We wish all students and lecturers interesting seminars (full list) and a successfull summer term!
The M.Sc thesis by Marius Röder (Hochschule für Technik Stuttgart) was handed in. The thesis was supervised by Dr. Hooman Latifi and Prof. Eberhard Gülch and focuses on monitoring post-disturbed and heterogenuous forest sites by cost-effective methods from Unmaned Aerial Vehicle (UAV) domain. The advantage of normalized digital surface models extracted from UAV dta was initially compared to the products derived from standard aerial photography. Subsequently, the suitability of UAV-based inventory was compared to traditional eld methods . For this purpose, reference and UAV data were compared in terms of quality, quantity and cost eectiveness. In addition, an algorithm for automatic tree detection was compared to the manual detection on the UAV-imagery. The extent to which the results differ for certain forest heterogeneity as well as for single and grouped tree individuals was addressed., followed by a cost and benefit analysis of UAV-based forest inventory compared to traditional field-based methods.
the results showed that the UAV inventory can not fully replace the eld methods in terms of quality and quantity due to the general disadvantages of photogrammetric methods in the small-scale forest sites consisting of dense rejuvenation stocks. However, from a purely economic point of view, the advantages over the eld method predominate. Improvements could be achieved by combining field and UAV-methods or a simulteanous use of digital camera and laser scanner mounted on UAV.
The M.Sc. thesis “Can animal movement and remote sensing data help to improve conservation efforts?” by Matthias Biber M.Sc. student within the Global Change Ecology program handed in his thesis. He explored the potential of remote sensing data to explain animal movement patterns and if these linkages can help to improve conservation efforts. He used Zebra as study animal in Southern and Eastern Africa. The second supervisor of his M.Sc. was Prof. Thomas Müller from BIK-F.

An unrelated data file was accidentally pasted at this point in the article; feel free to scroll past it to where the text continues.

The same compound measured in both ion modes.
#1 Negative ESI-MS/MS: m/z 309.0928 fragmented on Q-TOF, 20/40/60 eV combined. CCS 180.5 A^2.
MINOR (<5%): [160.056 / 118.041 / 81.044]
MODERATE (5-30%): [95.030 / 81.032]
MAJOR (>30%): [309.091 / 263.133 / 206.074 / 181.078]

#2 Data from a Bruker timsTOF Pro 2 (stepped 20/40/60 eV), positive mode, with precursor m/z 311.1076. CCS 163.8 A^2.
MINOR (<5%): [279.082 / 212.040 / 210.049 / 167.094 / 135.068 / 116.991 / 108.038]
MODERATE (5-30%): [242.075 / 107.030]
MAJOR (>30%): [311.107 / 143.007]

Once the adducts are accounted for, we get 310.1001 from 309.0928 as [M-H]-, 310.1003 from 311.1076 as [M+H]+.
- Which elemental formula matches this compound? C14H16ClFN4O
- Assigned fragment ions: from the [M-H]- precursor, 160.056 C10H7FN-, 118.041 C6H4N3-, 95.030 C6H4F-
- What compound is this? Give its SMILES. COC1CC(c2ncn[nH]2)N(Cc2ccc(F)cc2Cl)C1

Climate and land-use change have a growing influence on the world’s ecosystems, in particular in Africa, and increasingly threaten wildlife. The resulting habitat loss and fragmentation can impede animal movement, which is especially true for migratory species. Ungulate migration has declined in recent years, but its drivers are still unclear. Animal movement and remote sensing data was combined to analyse the influence of various vegetation and water indices on the habitat selection of migratory plains zebras in Botswana’s Ngamiland. The study area experienced a more or less steady state in normalised difference vegetation index (NDVI) over the last 33 years. More than half of the study area was covered by PAs. NDVI increased stronger in PAs compared to areas that were not protected. NDVI was always higher in the Okavango Delta compared to the Makgadikgadi Pans. Although zebras are thought to select for areas with high NDVI, they experienced a lower NDVI in the Makgadikgadi grasslands during wet season. Step selection functions (SSFs) showed that NDVI derived from Landsat as well as NDVI derived from the Moderate Resolution Imaging Spectroradiometer (MODIS) were significant drivers of habitat selection across all individuals. Migration seems to be driven by the high nutritional value of the Makgadikgadi grasslands and not seasonal resource limitation. Landsat imagery was shown to provide different environmental information compared to MODIS data. This highlights not only the importance of NDVI for explaining animal movement, but also the importance of Landsat imagery for monitoring habitat extent and fragmentation. Incorporating the animal’s behavioural state and memory into SSFs will help to improve our ecological understanding of animal movement in the future.